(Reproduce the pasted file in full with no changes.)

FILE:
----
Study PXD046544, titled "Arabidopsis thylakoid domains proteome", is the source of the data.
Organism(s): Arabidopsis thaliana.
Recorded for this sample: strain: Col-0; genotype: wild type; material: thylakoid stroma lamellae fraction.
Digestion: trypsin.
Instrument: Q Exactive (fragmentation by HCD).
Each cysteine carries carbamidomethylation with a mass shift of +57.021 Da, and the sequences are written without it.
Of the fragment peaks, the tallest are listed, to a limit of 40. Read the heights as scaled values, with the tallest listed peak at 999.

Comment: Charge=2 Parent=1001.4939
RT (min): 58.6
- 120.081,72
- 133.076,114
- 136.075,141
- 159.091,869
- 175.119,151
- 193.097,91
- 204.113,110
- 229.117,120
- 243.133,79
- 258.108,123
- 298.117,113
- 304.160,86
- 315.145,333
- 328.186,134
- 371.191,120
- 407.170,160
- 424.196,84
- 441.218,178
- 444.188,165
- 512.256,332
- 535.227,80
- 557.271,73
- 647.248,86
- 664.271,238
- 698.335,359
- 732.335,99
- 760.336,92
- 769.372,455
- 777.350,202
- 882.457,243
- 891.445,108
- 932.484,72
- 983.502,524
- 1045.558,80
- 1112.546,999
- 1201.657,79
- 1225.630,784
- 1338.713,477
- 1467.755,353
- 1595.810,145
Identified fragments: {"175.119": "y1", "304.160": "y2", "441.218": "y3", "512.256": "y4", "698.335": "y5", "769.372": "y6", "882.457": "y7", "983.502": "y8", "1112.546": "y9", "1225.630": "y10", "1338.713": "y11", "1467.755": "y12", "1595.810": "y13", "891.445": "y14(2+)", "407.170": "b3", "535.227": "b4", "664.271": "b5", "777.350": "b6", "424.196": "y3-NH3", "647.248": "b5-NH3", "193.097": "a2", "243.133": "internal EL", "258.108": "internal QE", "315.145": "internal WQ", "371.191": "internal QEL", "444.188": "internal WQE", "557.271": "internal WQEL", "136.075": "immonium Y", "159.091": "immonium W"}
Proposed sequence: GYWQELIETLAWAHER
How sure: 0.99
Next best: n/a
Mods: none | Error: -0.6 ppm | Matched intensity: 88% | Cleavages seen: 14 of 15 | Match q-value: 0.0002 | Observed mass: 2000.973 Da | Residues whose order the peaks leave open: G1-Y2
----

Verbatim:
Study PXD046544, titled "Arabidopsis thylakoid domains proteome", is the source of the data.
Organism(s): Arabidopsis thaliana.
Recorded for this sample: strain: Col-0; genotype: wild type; material: thylakoid stroma lamellae fraction.
Digestion: trypsin.
Instrument: Q Exactive (fragmentation by HCD).
Each cysteine carries carbamidomethylation with a mass shift of +57.021 Da, and the sequences are written without it.
Of the fragment peaks, the tallest are listed, to a limit of 40. Read the heights as scaled values, with the tallest listed peak at 999.

Comment: Charge=2 Parent=1001.4939
RT (min): 58.6
- 120.081,72
- 133.076,114
- 136.075,141
- 159.091,869
- 175.119,151
- 193.097,91
- 204.113,110
- 229.117,120
- 243.133,79
- 258.108,123
- 298.117,113
- 304.160,86
- 315.145,333
- 328.186,134
- 371.191,120
- 407.170,160
- 424.196,84
- 441.218,178
- 444.188,165
- 512.256,332
- 535.227,80
- 557.271,73
- 647.248,86
- 664.271,238
- 698.335,359
- 732.335,99
- 760.336,92
- 769.372,455
- 777.350,202
- 882.457,243
- 891.445,108
- 932.484,72
- 983.502,524
- 1045.558,80
- 1112.546,999
- 1201.657,79
- 1225.630,784
- 1338.713,477
- 1467.755,353
- 1595.810,145
Identified fragments: {"175.119": "y1", "304.160": "y2", "441.218": "y3", "512.256": "y4", "698.335": "y5", "769.372": "y6", "882.457": "y7", "983.502": "y8", "1112.546": "y9", "1225.630": "y10", "1338.713": "y11", "1467.755": "y12", "1595.810": "y13", "891.445": "y14(2+)", "407.170": "b3", "535.227": "b4", "664.271": "b5", "777.350": "b6", "424.196": "y3-NH3", "647.248": "b5-NH3", "193.097": "a2", "243.133": "internal EL", "258.108": "internal QE", "315.145": "internal WQ", "371.191": "internal QEL", "444.188": "internal WQE", "557.271": "internal WQEL", "136.075": "immonium Y", "159.091": "immonium W"}
Proposed sequence: GYWQELIETLAWAHER
How sure: 0.99
Next best: n/a
Mods: none | Error: -0.6 ppm | Matched intensity: 88% | Cleavages seen: 14 of 15 | Match q-value: 0.0002 | Observed mass: 2000.973 Da | Residues whose order the peaks leave open: G1-Y2